Legnini, 4th Grader at Phoenicia , took this
portrait of a new friend outside her West Shokan home recently.
Riveting, isn’t it? Ahh... we do love summer!
Upon Us Again?
State Real Property Office Fails To Accept City Settlement Figures
By Gary Alexander
Dusting off his traveling shoes on Monday night, Olive Deputy
Supervisor Bruce LaMonda looked forward to Tuesday’s reapproach
to the specter of the Large Parcel Law without a trace of nostalgia.
Heads To Court
Despite Better Negotiating Climate, Our Ashokan Neighbor Has
Big Plans In Mind
By Paul Smart
What’s up with New York City? A couple months back, they
seemed to be making nicey-nice all around the Catskills, reaching
a decent settlement with the town of Olive over its long-contested
Ashokan Reservoir valuation, okaying new recreation regulations
for its properties, and generally being cooperative throughout
a series of Red Room discussions in the Governor’s Albany
offices. Now, they’ve sent out challenges to assessments
on a number of their local sewer plants, in Hunter, Margaretville
and Pine Hill, among others, and taken a position to drop the
value on the Hurley portion of the Ashokan by nearly 77 percent.
Court’s Decision Forcing City’s Sewer Obligations
Raises Hopes For A Better Offer
By Paul Smart
The City of New York must pay for all upgrades to private
sewer systems that protect the quality of its vast Upstate
water supply, as well as basic Operations and Maintenance
costs. At least according to a growing number of readings
of a recent decision by the State of New York Supreme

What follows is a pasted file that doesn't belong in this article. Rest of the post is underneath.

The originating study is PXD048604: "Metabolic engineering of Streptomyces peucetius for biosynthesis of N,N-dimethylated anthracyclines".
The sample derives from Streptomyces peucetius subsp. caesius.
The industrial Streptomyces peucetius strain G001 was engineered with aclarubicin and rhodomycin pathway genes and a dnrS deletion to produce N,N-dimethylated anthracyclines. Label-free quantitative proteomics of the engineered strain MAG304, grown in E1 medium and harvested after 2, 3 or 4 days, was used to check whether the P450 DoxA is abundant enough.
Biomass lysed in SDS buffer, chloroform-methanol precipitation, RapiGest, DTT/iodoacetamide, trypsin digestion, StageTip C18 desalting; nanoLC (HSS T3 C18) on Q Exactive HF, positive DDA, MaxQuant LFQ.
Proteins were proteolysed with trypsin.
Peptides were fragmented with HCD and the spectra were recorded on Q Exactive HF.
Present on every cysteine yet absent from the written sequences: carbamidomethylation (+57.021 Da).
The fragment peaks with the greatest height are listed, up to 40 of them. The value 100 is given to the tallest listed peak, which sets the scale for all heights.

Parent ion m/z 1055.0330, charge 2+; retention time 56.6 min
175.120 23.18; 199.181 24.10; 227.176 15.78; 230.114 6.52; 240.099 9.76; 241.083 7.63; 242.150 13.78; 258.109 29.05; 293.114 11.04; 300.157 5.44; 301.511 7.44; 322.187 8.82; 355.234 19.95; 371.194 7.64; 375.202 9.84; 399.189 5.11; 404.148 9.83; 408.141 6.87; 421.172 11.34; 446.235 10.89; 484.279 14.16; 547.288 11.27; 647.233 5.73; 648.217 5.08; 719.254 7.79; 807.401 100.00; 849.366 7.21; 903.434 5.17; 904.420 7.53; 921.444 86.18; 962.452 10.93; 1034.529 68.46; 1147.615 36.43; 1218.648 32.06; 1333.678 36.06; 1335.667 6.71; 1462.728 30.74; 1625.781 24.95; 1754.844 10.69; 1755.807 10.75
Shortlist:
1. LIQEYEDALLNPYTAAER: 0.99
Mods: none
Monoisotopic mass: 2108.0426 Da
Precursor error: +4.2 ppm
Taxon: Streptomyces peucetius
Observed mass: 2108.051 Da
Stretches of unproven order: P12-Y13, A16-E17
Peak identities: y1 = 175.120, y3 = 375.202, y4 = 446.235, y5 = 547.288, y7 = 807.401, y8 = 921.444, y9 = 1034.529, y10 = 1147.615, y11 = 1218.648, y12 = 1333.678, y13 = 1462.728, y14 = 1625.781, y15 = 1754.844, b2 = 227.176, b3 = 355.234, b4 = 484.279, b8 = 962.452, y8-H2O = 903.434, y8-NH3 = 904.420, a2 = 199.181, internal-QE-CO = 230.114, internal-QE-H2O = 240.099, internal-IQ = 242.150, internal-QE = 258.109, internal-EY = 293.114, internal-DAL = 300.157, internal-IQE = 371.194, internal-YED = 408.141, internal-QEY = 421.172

Court, Appellate Division, Third Department, which has
upheld a ruling by Delaware County’s State Supreme
Court Justice Michael Coccoma, who last year agreed with
the Coalition of Watershed Towns that the City needed
to pay for maintenance and upgrades at Worchester Creameries,
a small business on the Roxbury/Grand Gorge border.
Slow Motion Katrina?
Home Heating Fuel Increases
Spark A Crisis Response
From Our Politicians
By Charlie Blumstein
Politicians of every stripe
are responding with rhetoric
to what some are calling
a slow motion Hurricane
Katrina-like disaster that
is unfolding due to the
recent spikes in the prices
of motor and home heating
fuels,as well as food, health
care, education, housing
and real property taxes.
Jar Of Olives...
One Big World
By Carol LaMonda
Someone described this column
as a sugarcoated vitamin pill.
They said that it has that combination
of syrupy homilies and just enough
political satire. I reread a few
columns and realized that I do
try to make some sort of statement
and then balance my cynicism with
just a few paragraphs, but it’s
my opportunity to share some good
news to counteract the media blitz
of violence, economic hardship,